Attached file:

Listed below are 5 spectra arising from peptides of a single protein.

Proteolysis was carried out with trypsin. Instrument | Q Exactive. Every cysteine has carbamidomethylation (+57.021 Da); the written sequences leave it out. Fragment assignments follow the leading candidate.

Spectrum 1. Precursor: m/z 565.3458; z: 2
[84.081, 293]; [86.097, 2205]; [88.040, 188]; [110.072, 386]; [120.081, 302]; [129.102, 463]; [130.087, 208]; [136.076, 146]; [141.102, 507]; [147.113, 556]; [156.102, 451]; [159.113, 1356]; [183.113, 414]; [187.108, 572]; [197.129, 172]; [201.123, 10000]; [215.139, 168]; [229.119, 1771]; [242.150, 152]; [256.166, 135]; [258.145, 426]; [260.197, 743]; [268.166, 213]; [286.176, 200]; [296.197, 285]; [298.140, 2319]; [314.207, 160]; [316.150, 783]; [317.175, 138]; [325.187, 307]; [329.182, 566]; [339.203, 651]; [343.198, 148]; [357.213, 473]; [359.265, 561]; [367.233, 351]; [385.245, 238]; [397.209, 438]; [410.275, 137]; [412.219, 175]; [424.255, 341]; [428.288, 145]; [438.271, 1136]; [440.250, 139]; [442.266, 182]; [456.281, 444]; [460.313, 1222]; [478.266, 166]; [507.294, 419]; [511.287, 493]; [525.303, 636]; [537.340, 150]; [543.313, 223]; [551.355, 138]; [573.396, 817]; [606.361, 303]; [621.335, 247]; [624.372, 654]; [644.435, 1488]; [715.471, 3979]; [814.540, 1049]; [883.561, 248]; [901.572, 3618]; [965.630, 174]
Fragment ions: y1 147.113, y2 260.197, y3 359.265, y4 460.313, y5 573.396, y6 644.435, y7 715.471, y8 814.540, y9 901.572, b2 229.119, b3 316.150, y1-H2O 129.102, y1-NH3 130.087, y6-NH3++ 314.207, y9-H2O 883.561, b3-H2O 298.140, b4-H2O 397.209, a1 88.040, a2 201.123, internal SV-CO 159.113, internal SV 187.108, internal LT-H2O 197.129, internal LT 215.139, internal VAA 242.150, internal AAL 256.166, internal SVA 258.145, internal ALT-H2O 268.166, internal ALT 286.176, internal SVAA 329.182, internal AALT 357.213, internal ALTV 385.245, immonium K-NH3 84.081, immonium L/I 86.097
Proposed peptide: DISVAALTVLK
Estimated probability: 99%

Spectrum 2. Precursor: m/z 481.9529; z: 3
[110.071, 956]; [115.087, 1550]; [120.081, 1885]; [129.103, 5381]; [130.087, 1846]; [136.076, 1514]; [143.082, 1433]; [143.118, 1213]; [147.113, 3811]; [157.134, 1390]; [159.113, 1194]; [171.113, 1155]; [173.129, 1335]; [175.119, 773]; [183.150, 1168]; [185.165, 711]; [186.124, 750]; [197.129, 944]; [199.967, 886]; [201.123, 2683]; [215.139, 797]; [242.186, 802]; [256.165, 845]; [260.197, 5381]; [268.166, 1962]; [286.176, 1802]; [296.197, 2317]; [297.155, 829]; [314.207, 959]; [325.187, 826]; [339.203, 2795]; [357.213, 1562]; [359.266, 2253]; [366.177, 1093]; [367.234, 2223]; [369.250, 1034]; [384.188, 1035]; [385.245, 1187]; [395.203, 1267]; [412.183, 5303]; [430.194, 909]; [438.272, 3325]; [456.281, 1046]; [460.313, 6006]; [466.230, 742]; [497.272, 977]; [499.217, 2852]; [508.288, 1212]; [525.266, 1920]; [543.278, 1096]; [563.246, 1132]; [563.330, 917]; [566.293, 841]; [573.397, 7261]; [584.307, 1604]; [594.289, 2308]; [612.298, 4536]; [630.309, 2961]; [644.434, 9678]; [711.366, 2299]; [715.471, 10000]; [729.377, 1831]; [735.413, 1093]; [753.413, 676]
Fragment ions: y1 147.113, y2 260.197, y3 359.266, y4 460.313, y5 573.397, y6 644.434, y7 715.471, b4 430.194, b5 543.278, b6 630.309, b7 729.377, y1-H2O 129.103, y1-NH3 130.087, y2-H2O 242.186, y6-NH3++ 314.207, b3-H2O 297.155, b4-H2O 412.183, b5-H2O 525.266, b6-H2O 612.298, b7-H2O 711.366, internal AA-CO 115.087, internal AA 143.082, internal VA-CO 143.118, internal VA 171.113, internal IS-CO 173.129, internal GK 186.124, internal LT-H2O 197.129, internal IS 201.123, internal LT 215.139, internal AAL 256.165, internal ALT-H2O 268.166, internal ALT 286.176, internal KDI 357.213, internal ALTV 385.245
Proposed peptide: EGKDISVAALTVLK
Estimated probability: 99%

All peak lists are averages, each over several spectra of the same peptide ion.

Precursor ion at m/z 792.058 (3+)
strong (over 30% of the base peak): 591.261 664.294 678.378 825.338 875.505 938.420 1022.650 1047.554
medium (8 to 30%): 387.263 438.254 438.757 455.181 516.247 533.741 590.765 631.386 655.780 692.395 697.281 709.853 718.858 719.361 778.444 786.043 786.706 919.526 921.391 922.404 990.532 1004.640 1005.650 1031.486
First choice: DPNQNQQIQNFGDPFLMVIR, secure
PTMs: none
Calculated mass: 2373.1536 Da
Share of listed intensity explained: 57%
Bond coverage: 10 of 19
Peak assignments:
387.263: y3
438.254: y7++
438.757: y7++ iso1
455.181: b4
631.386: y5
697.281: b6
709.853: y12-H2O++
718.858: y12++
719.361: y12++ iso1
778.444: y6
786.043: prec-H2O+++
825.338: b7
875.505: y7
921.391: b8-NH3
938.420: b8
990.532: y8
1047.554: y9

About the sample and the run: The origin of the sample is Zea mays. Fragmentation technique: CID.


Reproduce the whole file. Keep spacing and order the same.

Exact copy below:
Listed below are 5 spectra arising from peptides of a single protein.

Proteolysis was carried out with trypsin. Instrument | Q Exactive. Every cysteine has carbamidomethylation (+57.021 Da); the written sequences leave it out. Fragment assignments follow the leading candidate.

Spectrum 1. Precursor: m/z 565.3458; z: 2
[84.081, 293]; [86.097, 2205]; [88.040, 188]; [110.072, 386]; [120.081, 302]; [129.102, 463]; [130.087, 208]; [136.076, 146]; [141.102, 507]; [147.113, 556]; [156.102, 451]; [159.113, 1356]; [183.113, 414]; [187.108, 572]; [197.129, 172]; [201.123, 10000]; [215.139, 168]; [229.119, 1771]; [242.150, 152]; [256.166, 135]; [258.145, 426]; [260.197, 743]; [268.166, 213]; [286.176, 200]; [296.197, 285]; [298.140, 2319]; [314.207, 160]; [316.150, 783]; [317.175, 138]; [325.187, 307]; [329.182, 566]; [339.203, 651]; [343.198, 148]; [357.213, 473]; [359.265, 561]; [367.233, 351]; [385.245, 238]; [397.209, 438]; [410.275, 137]; [412.219, 175]; [424.255, 341]; [428.288, 145]; [438.271, 1136]; [440.250, 139]; [442.266, 182]; [456.281, 444]; [460.313, 1222]; [478.266, 166]; [507.294, 419]; [511.287, 493]; [525.303, 636]; [537.340, 150]; [543.313, 223]; [551.355, 138]; [573.396, 817]; [606.361, 303]; [621.335, 247]; [624.372, 654]; [644.435, 1488]; [715.471, 3979]; [814.540, 1049]; [883.561, 248]; [901.572, 3618]; [965.630, 174]
Fragment ions: y1 147.113, y2 260.197, y3 359.265, y4 460.313, y5 573.396, y6 644.435, y7 715.471, y8 814.540, y9 901.572, b2 229.119, b3 316.150, y1-H2O 129.102, y1-NH3 130.087, y6-NH3++ 314.207, y9-H2O 883.561, b3-H2O 298.140, b4-H2O 397.209, a1 88.040, a2 201.123, internal SV-CO 159.113, internal SV 187.108, internal LT-H2O 197.129, internal LT 215.139, internal VAA 242.150, internal AAL 256.166, internal SVA 258.145, internal ALT-H2O 268.166, internal ALT 286.176, internal SVAA 329.182, internal AALT 357.213, internal ALTV 385.245, immonium K-NH3 84.081, immonium L/I 86.097
Proposed peptide: DISVAALTVLK
Estimated probability: 99%

Spectrum 2. Precursor: m/z 481.9529; z: 3
[110.071, 956]; [115.087, 1550]; [120.081, 1885]; [129.103, 5381]; [130.087, 1846]; [136.076, 1514]; [143.082, 1433]; [143.118, 1213]; [147.113, 3811]; [157.134, 1390]; [159.113, 1194]; [171.113, 1155]; [173.129, 1335]; [175.119, 773]; [183.150, 1168]; [185.165, 711]; [186.124, 750]; [197.129, 944]; [199.967, 886]; [201.123, 2683]; [215.139, 797]; [242.186, 802]; [256.165, 845]; [260.197, 5381]; [268.166, 1962]; [286.176, 1802]; [296.197, 2317]; [297.155, 829]; [314.207, 959]; [325.187, 826]; [339.203, 2795]; [357.213, 1562]; [359.266, 2253]; [366.177, 1093]; [367.234, 2223]; [369.250, 1034]; [384.188, 1035]; [385.245, 1187]; [395.203, 1267]; [412.183, 5303]; [430.194, 909]; [438.272, 3325]; [456.281, 1046]; [460.313, 6006]; [466.230, 742]; [497.272, 977]; [499.217, 2852]; [508.288, 1212]; [525.266, 1920]; [543.278, 1096]; [563.246, 1132]; [563.330, 917]; [566.293, 841]; [573.397, 7261]; [584.307, 1604]; [594.289, 2308]; [612.298, 4536]; [630.309, 2961]; [644.434, 9678]; [711.366, 2299]; [715.471, 10000]; [729.377, 1831]; [735.413, 1093]; [753.413, 676]
Fragment ions: y1 147.113, y2 260.197, y3 359.266, y4 460.313, y5 573.397, y6 644.434, y7 715.471, b4 430.194, b5 543.278, b6 630.309, b7 729.377, y1-H2O 129.103, y1-NH3 130.087, y2-H2O 242.186, y6-NH3++ 314.207, b3-H2O 297.155, b4-H2O 412.183, b5-H2O 525.266, b6-H2O 612.298, b7-H2O 711.366, internal AA-CO 115.087, internal AA 143.082, internal VA-CO 143.118, internal VA 171.113, internal IS-CO 173.129, internal GK 186.124, internal LT-H2O 197.129, internal IS 201.123, internal LT 215.139, internal AAL 256.165, internal ALT-H2O 268.166, internal ALT 286.176, internal KDI 357.213, internal ALTV 385.245
Proposed peptide: EGKDISVAALTVLK
Estimated probability: 99%

All peak lists are averages, each over several spectra of the same peptide ion.

Precursor ion at m/z 792.058 (3+)
strong (over 30% of the base peak): 591.261 664.294 678.378 825.338 875.505 938.420 1022.650 1047.554
medium (8 to 30%): 387.263 438.254 438.757 455.181 516.247 533.741 590.765 631.386 655.780 692.395 697.281 709.853 718.858 719.361 778.444 786.043 786.706 919.526 921.391 922.404 990.532 1004.640 1005.650 1031.486
First choice: DPNQNQQIQNFGDPFLMVIR, secure
PTMs: none
Calculated mass: 2373.1536 Da
Share of listed intensity explained: 57%
Bond coverage: 10 of 19
Peak assignments:
387.263: y3
438.254: y7++
438.757: y7++ iso1
455.181: b4
631.386: y5
697.281: b6
709.853: y12-H2O++
718.858: y12++
719.361: y12++ iso1
778.444: y6
786.043: prec-H2O+++
825.338: b7
875.505: y7
921.391: b8-NH3
938.420: b8
990.532: y8
1047.554: y9

About the sample and the run: The origin of the sample is Zea mays. Fragmentation technique: CID.